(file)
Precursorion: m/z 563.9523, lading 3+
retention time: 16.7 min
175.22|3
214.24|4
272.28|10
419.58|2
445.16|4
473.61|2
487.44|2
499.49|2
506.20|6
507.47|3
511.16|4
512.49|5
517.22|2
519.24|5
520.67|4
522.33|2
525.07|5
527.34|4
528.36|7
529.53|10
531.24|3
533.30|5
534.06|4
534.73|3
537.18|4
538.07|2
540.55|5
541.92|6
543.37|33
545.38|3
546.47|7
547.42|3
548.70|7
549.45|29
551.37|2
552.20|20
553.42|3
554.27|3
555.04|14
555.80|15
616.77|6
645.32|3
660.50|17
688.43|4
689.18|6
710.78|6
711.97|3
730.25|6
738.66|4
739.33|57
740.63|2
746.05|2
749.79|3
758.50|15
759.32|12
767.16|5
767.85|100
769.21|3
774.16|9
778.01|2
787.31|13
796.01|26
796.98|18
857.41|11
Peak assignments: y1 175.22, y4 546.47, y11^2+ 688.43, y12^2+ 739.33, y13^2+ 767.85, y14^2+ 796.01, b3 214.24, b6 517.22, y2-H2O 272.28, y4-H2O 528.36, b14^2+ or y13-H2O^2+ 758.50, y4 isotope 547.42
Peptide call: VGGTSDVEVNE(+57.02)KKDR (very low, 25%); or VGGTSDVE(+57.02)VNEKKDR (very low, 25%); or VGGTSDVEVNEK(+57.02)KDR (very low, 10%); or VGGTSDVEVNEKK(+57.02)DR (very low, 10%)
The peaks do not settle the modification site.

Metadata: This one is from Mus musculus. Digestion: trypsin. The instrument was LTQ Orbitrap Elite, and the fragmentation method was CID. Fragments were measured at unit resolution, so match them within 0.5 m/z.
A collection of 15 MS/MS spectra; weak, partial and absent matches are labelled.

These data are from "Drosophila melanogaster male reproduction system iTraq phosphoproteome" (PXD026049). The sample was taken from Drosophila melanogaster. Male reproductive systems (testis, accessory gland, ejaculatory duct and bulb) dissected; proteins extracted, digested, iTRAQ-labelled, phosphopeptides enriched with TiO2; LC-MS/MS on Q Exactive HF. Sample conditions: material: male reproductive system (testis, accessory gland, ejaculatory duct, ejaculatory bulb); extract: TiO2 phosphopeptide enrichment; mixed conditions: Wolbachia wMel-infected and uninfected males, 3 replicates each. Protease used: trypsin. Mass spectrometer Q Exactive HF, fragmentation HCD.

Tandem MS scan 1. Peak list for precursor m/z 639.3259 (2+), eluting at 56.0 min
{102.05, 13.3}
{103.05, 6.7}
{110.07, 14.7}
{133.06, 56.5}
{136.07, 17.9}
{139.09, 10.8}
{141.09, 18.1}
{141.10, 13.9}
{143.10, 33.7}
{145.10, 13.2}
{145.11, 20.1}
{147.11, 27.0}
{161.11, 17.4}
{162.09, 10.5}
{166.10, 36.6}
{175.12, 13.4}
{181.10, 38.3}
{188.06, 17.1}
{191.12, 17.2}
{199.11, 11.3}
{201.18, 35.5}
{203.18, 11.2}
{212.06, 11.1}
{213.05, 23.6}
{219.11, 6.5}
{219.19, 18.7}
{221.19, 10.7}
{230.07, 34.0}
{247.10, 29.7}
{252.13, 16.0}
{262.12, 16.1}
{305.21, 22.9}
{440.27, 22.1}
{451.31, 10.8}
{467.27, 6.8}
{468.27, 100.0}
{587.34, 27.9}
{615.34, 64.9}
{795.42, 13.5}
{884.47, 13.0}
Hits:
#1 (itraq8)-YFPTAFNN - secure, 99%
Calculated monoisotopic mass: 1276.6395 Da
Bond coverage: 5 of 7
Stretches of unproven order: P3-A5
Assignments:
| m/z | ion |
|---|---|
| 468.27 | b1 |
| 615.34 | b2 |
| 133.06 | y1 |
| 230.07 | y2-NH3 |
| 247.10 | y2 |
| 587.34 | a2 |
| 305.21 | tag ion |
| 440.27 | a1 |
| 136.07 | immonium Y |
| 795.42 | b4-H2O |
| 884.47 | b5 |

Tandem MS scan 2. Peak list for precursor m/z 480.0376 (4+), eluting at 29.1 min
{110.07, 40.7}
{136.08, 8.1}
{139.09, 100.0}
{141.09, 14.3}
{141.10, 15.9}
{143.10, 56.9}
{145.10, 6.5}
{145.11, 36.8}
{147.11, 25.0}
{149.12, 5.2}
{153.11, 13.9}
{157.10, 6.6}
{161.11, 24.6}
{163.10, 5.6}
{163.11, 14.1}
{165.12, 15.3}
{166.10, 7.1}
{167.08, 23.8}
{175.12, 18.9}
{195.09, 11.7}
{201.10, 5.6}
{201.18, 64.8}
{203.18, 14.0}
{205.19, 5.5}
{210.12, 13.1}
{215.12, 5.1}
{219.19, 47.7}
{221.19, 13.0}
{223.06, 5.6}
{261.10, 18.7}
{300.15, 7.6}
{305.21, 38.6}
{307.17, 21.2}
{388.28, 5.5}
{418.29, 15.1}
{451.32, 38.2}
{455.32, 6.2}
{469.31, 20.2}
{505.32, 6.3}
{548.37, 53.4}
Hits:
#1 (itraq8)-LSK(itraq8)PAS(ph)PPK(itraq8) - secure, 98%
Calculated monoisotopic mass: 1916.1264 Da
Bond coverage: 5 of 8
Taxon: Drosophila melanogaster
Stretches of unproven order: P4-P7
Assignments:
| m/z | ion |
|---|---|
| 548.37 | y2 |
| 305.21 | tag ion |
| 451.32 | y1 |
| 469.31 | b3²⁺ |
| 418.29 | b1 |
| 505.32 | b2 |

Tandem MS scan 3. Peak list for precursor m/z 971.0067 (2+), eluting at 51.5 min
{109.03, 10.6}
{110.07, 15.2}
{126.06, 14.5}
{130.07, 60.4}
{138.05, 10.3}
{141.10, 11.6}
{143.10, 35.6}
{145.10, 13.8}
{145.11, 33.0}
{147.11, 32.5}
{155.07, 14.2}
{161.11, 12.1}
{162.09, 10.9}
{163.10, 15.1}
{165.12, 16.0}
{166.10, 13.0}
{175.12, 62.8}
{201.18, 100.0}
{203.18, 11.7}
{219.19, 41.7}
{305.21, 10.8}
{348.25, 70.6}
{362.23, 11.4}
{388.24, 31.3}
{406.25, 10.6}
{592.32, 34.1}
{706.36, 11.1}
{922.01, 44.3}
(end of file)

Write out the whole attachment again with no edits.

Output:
Precursorion: m/z 563.9523, lading 3+
retention time: 16.7 min
175.22|3
214.24|4
272.28|10
419.58|2
445.16|4
473.61|2
487.44|2
499.49|2
506.20|6
507.47|3
511.16|4
512.49|5
517.22|2
519.24|5
520.67|4
522.33|2
525.07|5
527.34|4
528.36|7
529.53|10
531.24|3
533.30|5
534.06|4
534.73|3
537.18|4
538.07|2
540.55|5
541.92|6
543.37|33
545.38|3
546.47|7
547.42|3
548.70|7
549.45|29
551.37|2
552.20|20
553.42|3
554.27|3
555.04|14
555.80|15
616.77|6
645.32|3
660.50|17
688.43|4
689.18|6
710.78|6
711.97|3
730.25|6
738.66|4
739.33|57
740.63|2
746.05|2
749.79|3
758.50|15
759.32|12
767.16|5
767.85|100
769.21|3
774.16|9
778.01|2
787.31|13
796.01|26
796.98|18
857.41|11
Peak assignments: y1 175.22, y4 546.47, y11^2+ 688.43, y12^2+ 739.33, y13^2+ 767.85, y14^2+ 796.01, b3 214.24, b6 517.22, y2-H2O 272.28, y4-H2O 528.36, b14^2+ or y13-H2O^2+ 758.50, y4 isotope 547.42
Peptide call: VGGTSDVEVNE(+57.02)KKDR (very low, 25%); or VGGTSDVE(+57.02)VNEKKDR (very low, 25%); or VGGTSDVEVNEK(+57.02)KDR (very low, 10%); or VGGTSDVEVNEKK(+57.02)DR (very low, 10%)
The peaks do not settle the modification site.

Metadata: This one is from Mus musculus. Digestion: trypsin. The instrument was LTQ Orbitrap Elite, and the fragmentation method was CID. Fragments were measured at unit resolution, so match them within 0.5 m/z.
A collection of 15 MS/MS spectra; weak, partial and absent matches are labelled.

These data are from "Drosophila melanogaster male reproduction system iTraq phosphoproteome" (PXD026049). The sample was taken from Drosophila melanogaster. Male reproductive systems (testis, accessory gland, ejaculatory duct and bulb) dissected; proteins extracted, digested, iTRAQ-labelled, phosphopeptides enriched with TiO2; LC-MS/MS on Q Exactive HF. Sample conditions: material: male reproductive system (testis, accessory gland, ejaculatory duct, ejaculatory bulb); extract: TiO2 phosphopeptide enrichment; mixed conditions: Wolbachia wMel-infected and uninfected males, 3 replicates each. Protease used: trypsin. Mass spectrometer Q Exactive HF, fragmentation HCD.

Tandem MS scan 1. Peak list for precursor m/z 639.3259 (2+), eluting at 56.0 min
{102.05, 13.3}
{103.05, 6.7}
{110.07, 14.7}
{133.06, 56.5}
{136.07, 17.9}
{139.09, 10.8}
{141.09, 18.1}
{141.10, 13.9}
{143.10, 33.7}
{145.10, 13.2}
{145.11, 20.1}
{147.11, 27.0}
{161.11, 17.4}
{162.09, 10.5}
{166.10, 36.6}
{175.12, 13.4}
{181.10, 38.3}
{188.06, 17.1}
{191.12, 17.2}
{199.11, 11.3}
{201.18, 35.5}
{203.18, 11.2}
{212.06, 11.1}
{213.05, 23.6}
{219.11, 6.5}
{219.19, 18.7}
{221.19, 10.7}
{230.07, 34.0}
{247.10, 29.7}
{252.13, 16.0}
{262.12, 16.1}
{305.21, 22.9}
{440.27, 22.1}
{451.31, 10.8}
{467.27, 6.8}
{468.27, 100.0}
{587.34, 27.9}
{615.34, 64.9}
{795.42, 13.5}
{884.47, 13.0}
Hits:
#1 (itraq8)-YFPTAFNN - secure, 99%
Calculated monoisotopic mass: 1276.6395 Da
Bond coverage: 5 of 7
Stretches of unproven order: P3-A5
Assignments:
| m/z | ion |
|---|---|
| 468.27 | b1 |
| 615.34 | b2 |
| 133.06 | y1 |
| 230.07 | y2-NH3 |
| 247.10 | y2 |
| 587.34 | a2 |
| 305.21 | tag ion |
| 440.27 | a1 |
| 136.07 | immonium Y |
| 795.42 | b4-H2O |
| 884.47 | b5 |

Tandem MS scan 2. Peak list for precursor m/z 480.0376 (4+), eluting at 29.1 min
{110.07, 40.7}
{136.08, 8.1}
{139.09, 100.0}
{141.09, 14.3}
{141.10, 15.9}
{143.10, 56.9}
{145.10, 6.5}
{145.11, 36.8}
{147.11, 25.0}
{149.12, 5.2}
{153.11, 13.9}
{157.10, 6.6}
{161.11, 24.6}
{163.10, 5.6}
{163.11, 14.1}
{165.12, 15.3}
{166.10, 7.1}
{167.08, 23.8}
{175.12, 18.9}
{195.09, 11.7}
{201.10, 5.6}
{201.18, 64.8}
{203.18, 14.0}
{205.19, 5.5}
{210.12, 13.1}
{215.12, 5.1}
{219.19, 47.7}
{221.19, 13.0}
{223.06, 5.6}
{261.10, 18.7}
{300.15, 7.6}
{305.21, 38.6}
{307.17, 21.2}
{388.28, 5.5}
{418.29, 15.1}
{451.32, 38.2}
{455.32, 6.2}
{469.31, 20.2}
{505.32, 6.3}
{548.37, 53.4}
Hits:
#1 (itraq8)-LSK(itraq8)PAS(ph)PPK(itraq8) - secure, 98%
Calculated monoisotopic mass: 1916.1264 Da
Bond coverage: 5 of 8
Taxon: Drosophila melanogaster
Stretches of unproven order: P4-P7
Assignments:
| m/z | ion |
|---|---|
| 548.37 | y2 |
| 305.21 | tag ion |
| 451.32 | y1 |
| 469.31 | b3²⁺ |
| 418.29 | b1 |
| 505.32 | b2 |

Tandem MS scan 3. Peak list for precursor m/z 971.0067 (2+), eluting at 51.5 min
{109.03, 10.6}
{110.07, 15.2}
{126.06, 14.5}
{130.07, 60.4}
{138.05, 10.3}
{141.10, 11.6}
{143.10, 35.6}
{145.10, 13.8}
{145.11, 33.0}
{147.11, 32.5}
{155.07, 14.2}
{161.11, 12.1}
{162.09, 10.9}
{163.10, 15.1}
{165.12, 16.0}
{166.10, 13.0}
{175.12, 62.8}
{201.18, 100.0}
{203.18, 11.7}
{219.19, 41.7}
{305.21, 10.8}
{348.25, 70.6}
{362.23, 11.4}
{388.24, 31.3}
{406.25, 10.6}
{592.32, 34.1}
{706.36, 11.1}
{922.01, 44.3}